If it does, if they can keep these Democrats from marginal states from hopping on the Bush bandwagon, then the DLC will have gone a long way to demonstrating its value as part of a broad progressive coalition opposing the Bush agenda.

If they can't, then there probably really isn't such a thing as a New Democrat - at least as the DLC has branded the term. And the DLC wouldn't be the head of a movement so much as an a la carte policy shop with no real constituency.

That wouldn't mean that individual New Democrat policies necessarily lack merit. It would just mean there's no such thing as a New Democrat politics.

P.S. Does the DLC necessarily own the term New Democrat? No, but let's leave that for another day.

P.S.S. Are you still optimistic on the tax cut front? Yes.

Here's a very interesting article in today's Washington Post. The title hits at the 'honeymoon is over' storyline (as though there ever really was a honeymoon between the president and the Democrats on Capitol Hill). The more interesting story is the brass tacks game the president and his Hill allies are playing on the tax bill and the way it's stiffening resolve among Democrats -- even conservative Democrats.

The big fear the Democrats have had from the start is that Bush would try to peel off enough conservative Democrats to pass his legislation and have the appearance of bipartisan cooperation. That would have put Dems in a very bad position -- and the prospect had them very scared. Especially after Zell Miller jumped ship without even being pushed.

But there are two ways for a Republican president to pursue this peel off strategy. One is to come to the center -- or the center-right -- and do business with just enough conservative Democrats to get the numbers he needs. He'd listen to them, make nice with them, compromise with them, and so forth.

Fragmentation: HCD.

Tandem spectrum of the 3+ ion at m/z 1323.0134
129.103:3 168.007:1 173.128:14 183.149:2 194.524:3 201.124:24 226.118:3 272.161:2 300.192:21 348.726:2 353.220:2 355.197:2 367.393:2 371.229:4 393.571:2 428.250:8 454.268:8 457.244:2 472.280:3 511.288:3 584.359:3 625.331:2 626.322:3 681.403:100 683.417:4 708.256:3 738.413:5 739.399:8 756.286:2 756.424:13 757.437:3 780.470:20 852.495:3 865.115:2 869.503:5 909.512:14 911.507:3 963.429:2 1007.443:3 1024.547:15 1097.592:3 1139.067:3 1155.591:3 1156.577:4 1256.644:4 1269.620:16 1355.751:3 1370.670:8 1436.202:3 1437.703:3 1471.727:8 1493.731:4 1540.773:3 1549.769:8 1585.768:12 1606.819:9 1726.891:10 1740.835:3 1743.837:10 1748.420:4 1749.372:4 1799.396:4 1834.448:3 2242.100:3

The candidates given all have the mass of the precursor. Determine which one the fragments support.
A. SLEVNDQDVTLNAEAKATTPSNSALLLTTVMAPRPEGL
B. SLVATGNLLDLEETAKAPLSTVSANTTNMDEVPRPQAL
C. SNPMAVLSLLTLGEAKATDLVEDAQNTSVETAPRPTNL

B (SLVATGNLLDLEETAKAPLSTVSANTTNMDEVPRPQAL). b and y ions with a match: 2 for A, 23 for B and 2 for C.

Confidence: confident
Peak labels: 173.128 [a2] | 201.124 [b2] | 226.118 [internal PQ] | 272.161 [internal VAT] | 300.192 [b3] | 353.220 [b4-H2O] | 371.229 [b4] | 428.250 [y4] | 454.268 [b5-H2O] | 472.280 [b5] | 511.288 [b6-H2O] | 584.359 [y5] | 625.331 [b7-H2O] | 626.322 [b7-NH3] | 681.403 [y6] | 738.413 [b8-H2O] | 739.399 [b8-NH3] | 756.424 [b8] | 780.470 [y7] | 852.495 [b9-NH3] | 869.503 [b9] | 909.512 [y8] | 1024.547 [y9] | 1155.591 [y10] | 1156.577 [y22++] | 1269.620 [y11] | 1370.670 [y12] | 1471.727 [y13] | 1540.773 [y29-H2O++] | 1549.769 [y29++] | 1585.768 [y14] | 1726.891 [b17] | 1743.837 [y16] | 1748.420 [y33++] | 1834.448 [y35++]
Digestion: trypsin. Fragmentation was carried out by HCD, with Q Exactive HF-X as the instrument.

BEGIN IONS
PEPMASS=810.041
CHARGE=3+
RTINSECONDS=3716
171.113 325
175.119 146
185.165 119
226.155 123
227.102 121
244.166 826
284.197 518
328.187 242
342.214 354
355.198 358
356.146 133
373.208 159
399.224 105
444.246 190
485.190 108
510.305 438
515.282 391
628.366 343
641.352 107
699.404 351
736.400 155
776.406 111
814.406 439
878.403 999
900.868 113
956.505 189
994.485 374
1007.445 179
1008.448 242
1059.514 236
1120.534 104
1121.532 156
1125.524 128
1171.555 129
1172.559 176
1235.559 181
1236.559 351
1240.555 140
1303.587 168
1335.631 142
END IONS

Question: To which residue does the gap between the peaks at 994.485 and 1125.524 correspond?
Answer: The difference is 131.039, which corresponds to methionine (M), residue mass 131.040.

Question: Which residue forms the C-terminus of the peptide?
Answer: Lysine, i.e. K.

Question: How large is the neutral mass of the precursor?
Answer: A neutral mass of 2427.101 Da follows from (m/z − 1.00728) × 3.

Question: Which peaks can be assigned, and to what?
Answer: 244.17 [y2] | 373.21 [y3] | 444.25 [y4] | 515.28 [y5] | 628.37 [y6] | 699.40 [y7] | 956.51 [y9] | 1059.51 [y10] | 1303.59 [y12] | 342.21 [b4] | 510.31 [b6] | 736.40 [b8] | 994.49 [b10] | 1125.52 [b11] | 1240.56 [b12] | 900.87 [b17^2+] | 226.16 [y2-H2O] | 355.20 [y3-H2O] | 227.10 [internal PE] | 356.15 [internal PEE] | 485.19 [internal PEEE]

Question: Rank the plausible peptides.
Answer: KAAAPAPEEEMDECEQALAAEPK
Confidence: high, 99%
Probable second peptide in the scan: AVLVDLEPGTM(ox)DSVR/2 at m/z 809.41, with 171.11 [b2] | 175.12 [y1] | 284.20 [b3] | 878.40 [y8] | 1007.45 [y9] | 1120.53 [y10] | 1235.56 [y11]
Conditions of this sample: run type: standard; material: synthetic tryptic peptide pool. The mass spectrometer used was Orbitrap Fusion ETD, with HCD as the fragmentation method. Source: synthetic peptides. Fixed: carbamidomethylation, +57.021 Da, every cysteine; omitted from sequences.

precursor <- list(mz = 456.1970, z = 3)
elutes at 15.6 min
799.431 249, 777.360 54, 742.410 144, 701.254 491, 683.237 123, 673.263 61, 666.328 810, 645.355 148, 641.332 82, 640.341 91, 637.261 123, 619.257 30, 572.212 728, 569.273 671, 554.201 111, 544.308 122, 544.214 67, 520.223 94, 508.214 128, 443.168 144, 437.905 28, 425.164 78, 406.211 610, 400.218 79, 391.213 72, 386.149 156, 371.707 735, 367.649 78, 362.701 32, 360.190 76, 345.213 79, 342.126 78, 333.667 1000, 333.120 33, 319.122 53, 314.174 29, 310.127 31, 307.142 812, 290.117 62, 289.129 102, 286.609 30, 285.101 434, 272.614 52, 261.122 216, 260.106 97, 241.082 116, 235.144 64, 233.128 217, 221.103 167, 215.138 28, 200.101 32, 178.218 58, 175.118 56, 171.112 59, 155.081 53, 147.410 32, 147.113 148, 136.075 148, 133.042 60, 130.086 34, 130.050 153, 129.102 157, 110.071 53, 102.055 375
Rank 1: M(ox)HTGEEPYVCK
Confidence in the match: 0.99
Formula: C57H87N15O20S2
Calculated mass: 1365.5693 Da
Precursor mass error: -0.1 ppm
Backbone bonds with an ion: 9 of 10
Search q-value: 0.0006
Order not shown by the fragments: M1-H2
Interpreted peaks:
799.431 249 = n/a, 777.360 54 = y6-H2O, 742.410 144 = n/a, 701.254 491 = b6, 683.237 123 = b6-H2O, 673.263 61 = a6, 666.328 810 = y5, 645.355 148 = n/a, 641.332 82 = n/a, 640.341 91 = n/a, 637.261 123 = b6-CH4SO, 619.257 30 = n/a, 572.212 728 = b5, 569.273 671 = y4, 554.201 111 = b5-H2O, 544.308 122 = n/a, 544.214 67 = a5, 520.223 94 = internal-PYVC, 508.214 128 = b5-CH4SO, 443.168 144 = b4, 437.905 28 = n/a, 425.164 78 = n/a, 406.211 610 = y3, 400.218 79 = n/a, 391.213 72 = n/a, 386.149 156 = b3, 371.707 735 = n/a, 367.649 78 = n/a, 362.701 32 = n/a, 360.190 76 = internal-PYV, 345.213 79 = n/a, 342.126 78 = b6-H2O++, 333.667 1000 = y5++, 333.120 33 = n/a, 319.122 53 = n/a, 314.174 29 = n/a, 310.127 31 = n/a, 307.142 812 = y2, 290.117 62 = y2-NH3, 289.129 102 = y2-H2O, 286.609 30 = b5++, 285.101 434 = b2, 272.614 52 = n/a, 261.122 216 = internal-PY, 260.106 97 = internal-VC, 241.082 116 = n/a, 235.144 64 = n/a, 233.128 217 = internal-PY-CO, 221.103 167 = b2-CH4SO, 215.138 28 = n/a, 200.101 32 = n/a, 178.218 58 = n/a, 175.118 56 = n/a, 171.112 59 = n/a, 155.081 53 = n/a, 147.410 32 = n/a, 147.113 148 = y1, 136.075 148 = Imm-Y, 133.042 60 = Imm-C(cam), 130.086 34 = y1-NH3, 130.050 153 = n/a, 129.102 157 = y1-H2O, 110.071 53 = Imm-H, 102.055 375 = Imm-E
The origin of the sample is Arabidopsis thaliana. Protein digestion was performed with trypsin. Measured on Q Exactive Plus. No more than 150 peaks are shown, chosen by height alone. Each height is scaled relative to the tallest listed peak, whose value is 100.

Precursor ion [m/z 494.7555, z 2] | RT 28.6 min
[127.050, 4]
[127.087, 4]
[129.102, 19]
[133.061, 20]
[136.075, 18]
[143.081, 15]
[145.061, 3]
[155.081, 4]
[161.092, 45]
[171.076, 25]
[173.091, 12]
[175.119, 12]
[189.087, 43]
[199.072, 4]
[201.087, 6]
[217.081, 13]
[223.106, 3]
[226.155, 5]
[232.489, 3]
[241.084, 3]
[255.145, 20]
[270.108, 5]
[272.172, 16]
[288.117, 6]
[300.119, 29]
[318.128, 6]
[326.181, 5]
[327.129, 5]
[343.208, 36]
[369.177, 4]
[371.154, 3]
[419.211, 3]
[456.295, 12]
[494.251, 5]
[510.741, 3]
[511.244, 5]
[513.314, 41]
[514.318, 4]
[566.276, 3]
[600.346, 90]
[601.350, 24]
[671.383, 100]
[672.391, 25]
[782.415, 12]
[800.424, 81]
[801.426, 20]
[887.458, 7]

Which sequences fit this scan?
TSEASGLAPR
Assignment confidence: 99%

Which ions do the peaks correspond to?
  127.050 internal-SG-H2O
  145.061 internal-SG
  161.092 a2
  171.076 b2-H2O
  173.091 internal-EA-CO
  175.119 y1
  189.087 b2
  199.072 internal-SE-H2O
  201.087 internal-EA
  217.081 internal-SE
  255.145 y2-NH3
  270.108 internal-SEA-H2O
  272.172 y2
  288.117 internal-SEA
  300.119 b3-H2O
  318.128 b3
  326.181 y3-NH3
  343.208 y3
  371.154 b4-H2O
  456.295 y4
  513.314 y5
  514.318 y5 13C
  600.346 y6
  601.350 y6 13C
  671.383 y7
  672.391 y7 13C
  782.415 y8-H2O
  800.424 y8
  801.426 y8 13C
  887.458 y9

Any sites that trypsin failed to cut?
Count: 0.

The other way is to try to bully them, which is what the Post article says he's doing -- sending direct mail into the districts of conservative Democrats, trying to get their constituents to lean on them to get with the Bush program, etc.

But this latter approach is a high stakes game -- because it's very easy to piss people off by doing this, but not nearly as easy to get people to vote your way.

Bush has also had his House allies push through his tax cut on straight party-line votes in the House Ways & Means Committee, which again looks a 'my way or the highway approach.'

According to this article, this swaggering approach to legislative strategy has managed to get conservative Texas Democrat pretty peeved at the new president.

If Bush has managed to piss of Charlie Stenholm then Bush is really up a creek.

Looks like we're about to hear some new revelations on what Republicans were up to in Florida after the election. This time centering on the question of military absentee ballots. It'll be interesting to see whether the revealer has really got the goods on this one, or no.

More on this soon.

The Washington Post says George W. Bush is hawking an alternative statistical analysis of his tax plan which says that only 22% of his tax cut will go to the top 1% of earners as opposed to the 43% number which Democrats have been citing. As the Post notes, much of the difference is due to the fact that Bush's new analysis doesn't figure in the repeal of the estate tax (also known as the 'death tax' to many Republican whackos) or a number of other cuts which only kick in after 2006. And of course pretty much all of the estate tax repeal benefits go to the very wealthy.